Right-to-rent accommodation rules. New legislation will require landlords and letting agents to act as border police -including student landlords not providing university halls of residence.
The new right-to-rent accommodation rules will require landlords and letting agents to insist their tenants evince their entitlement to reside in the UK. Student Halls of residence are exempt. However, after leaving halls of residence students are no longer exempt from the right-to-rent immigration rules and must provide specific home office evidence of identity and entitlement to reside, when asked by landlords and letting agents.
Right-to-rent-immigration rules are not entirely new. Previously affected were the many so called ‘bogus’ English language colleges closed down by the introduction of rules deterring even legitimate students from applying to study English in the UK. This was during the coalition government pre-dating current rules. The then new rules were intended to curtail ‘bogus’ student applications from those students intent on using colleges as a passport to permanent residency, allegedly before ultimately abandoning studies and vanishing shortly after arriving in the UK. This policy decimated many legitimate language schools and this in turn adversely affected genuine student applications to language schools. The fall in numbers at such language colleges is said to have reduced the numbers progressing from language school to university and in turn impacted on those requiring university and private rented accommodation.
Fines of £3000 per offence will be imposed by the Home Office on those ignoring right-to-rent accommodation rules. Thus a five bedroom house with 5 illegal tenants could result in fines of £15,000 and or prison sentences for those landlords and their letting agents providing accommodation, having failed to comply with the new rules.
Right-to-rent accommodation rules are scheduled to become law from 1 February 2016 in the UK. Calais queues of immigrants and Kent queues of vehicles have evoked public outcry. Repeated failed impossible election promises have led to pressure from nationalists such as UKIP. These are just some of the factors leading to the new rules. Infrastructure issues include schools unable to cope with the burden of multilingual costs and associated costly cultural administration complexities. Accommodating under 18 year old’s deemed to be vulnerable children has challenged the generosity of the UKs local authority budgets.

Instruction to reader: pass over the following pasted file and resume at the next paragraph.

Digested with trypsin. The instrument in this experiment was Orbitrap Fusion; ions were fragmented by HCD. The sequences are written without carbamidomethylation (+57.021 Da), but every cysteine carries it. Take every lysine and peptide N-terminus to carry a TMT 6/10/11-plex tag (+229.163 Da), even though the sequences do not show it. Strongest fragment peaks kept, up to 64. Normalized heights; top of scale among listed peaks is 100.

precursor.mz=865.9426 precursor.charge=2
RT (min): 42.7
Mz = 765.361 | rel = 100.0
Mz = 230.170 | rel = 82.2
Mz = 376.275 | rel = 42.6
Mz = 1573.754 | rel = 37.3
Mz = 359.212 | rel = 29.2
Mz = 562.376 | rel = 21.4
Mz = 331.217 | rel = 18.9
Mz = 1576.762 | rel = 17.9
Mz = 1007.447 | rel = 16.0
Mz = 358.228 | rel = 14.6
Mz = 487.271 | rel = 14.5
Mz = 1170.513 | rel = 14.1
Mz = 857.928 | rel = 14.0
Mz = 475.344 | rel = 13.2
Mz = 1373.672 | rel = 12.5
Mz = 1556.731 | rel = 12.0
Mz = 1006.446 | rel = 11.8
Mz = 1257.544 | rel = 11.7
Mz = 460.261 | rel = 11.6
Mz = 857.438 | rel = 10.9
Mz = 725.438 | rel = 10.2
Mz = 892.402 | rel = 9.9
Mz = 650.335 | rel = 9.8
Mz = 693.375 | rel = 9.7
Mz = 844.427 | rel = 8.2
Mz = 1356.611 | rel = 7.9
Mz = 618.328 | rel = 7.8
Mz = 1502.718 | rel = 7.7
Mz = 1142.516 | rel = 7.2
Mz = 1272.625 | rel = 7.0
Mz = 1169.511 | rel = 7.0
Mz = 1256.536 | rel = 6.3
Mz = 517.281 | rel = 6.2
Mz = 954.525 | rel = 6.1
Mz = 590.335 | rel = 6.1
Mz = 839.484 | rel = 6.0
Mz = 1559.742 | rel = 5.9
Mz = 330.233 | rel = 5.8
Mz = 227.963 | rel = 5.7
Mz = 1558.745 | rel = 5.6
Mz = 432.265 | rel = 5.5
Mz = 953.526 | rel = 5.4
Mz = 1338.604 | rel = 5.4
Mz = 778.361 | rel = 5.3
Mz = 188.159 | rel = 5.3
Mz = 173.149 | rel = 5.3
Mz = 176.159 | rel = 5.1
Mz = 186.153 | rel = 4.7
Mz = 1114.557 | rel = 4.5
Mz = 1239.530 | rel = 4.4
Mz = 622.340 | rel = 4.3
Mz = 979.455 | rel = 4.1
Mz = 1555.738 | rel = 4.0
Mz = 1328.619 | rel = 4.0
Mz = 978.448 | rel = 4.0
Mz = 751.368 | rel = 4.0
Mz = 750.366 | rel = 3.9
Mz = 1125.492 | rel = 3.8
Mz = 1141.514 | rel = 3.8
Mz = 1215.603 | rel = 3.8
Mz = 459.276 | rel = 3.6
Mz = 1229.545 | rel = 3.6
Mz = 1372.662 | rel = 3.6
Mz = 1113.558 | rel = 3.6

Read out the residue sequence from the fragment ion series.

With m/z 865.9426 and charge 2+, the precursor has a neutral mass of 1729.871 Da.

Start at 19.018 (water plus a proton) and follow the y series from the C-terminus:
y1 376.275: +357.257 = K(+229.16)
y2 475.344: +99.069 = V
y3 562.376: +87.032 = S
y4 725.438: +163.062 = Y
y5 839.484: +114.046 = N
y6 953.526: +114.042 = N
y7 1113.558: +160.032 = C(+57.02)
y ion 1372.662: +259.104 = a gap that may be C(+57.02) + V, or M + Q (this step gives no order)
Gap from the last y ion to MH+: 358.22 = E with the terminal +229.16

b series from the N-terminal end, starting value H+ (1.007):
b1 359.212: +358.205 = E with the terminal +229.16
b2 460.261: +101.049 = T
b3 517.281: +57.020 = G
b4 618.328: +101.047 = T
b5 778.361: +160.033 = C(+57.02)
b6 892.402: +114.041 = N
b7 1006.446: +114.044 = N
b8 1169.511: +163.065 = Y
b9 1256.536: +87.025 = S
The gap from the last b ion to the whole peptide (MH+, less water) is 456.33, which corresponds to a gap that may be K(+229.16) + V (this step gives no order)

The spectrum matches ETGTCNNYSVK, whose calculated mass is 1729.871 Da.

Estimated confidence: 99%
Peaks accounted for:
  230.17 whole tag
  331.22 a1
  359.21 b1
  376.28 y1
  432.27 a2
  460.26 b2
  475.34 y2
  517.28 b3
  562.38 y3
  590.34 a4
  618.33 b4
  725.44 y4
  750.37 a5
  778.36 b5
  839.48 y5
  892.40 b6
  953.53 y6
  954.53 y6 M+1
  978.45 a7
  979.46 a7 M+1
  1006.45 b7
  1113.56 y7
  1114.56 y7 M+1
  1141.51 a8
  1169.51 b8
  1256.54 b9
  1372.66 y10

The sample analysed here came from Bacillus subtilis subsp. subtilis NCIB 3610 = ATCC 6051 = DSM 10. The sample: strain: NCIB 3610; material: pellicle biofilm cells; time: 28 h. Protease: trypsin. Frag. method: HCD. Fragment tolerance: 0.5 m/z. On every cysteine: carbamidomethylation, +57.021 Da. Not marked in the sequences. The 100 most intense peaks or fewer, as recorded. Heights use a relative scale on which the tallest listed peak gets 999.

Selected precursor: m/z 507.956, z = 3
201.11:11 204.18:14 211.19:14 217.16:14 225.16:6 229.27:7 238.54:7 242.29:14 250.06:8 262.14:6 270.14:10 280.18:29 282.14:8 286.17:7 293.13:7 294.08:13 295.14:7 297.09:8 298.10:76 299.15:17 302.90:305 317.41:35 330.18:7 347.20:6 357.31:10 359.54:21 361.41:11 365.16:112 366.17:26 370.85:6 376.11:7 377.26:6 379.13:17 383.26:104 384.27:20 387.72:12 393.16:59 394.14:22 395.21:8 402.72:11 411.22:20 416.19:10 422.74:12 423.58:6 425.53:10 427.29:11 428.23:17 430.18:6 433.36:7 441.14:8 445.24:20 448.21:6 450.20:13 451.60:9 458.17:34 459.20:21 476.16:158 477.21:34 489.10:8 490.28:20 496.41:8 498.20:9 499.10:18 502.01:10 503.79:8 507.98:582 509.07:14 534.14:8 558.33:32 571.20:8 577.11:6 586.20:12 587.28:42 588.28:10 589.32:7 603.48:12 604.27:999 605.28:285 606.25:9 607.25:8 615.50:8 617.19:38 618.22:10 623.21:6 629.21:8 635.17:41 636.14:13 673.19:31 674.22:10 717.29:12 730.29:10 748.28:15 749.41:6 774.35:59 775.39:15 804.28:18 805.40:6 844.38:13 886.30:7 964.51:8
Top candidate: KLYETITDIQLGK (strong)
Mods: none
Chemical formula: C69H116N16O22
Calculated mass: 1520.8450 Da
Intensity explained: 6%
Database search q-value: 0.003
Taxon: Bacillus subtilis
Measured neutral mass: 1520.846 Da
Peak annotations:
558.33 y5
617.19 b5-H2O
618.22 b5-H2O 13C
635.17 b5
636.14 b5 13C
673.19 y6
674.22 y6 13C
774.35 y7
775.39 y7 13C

Once inside the UK and ensconced into communities, illegal immigrants may never surface to face authorities. Regardless of origin we all have one essential thing in common. Everyone needs a place to live, somewhere to call home. Landlords are thus at the forefront by providing right-to-rent accommodation and thus in a position to influence or deter illegal domicility. Where authorities have previously failed; landlords are now expected to adopt the new unpaid role of protecting UK borders. The policy is logical, stop the problem at the root of where it effectively starts – not on the uncontrollable borders but in the controllable homes, at the doors of all rented houses provided by landlords. If it involved less work it would be pure genius!
Will right-to-rent accommodation rules result in prejudism? Third generation legitimate ‘Brits’ who appear or sound ‘foreign’ may now find it unfairly challenging to secure accommodation if landlords could be punished for mistakenly granting a tenancy to ‘illegals’.
New powers will also entitle, and indeed require, landlords to evict apparently illegal immigrants, without delay! Long term illegal immigrants that might otherwise have remained underground, might now find it more difficult to hide. Whatever your view, right-to-rent accommodation rules cannot be ignored!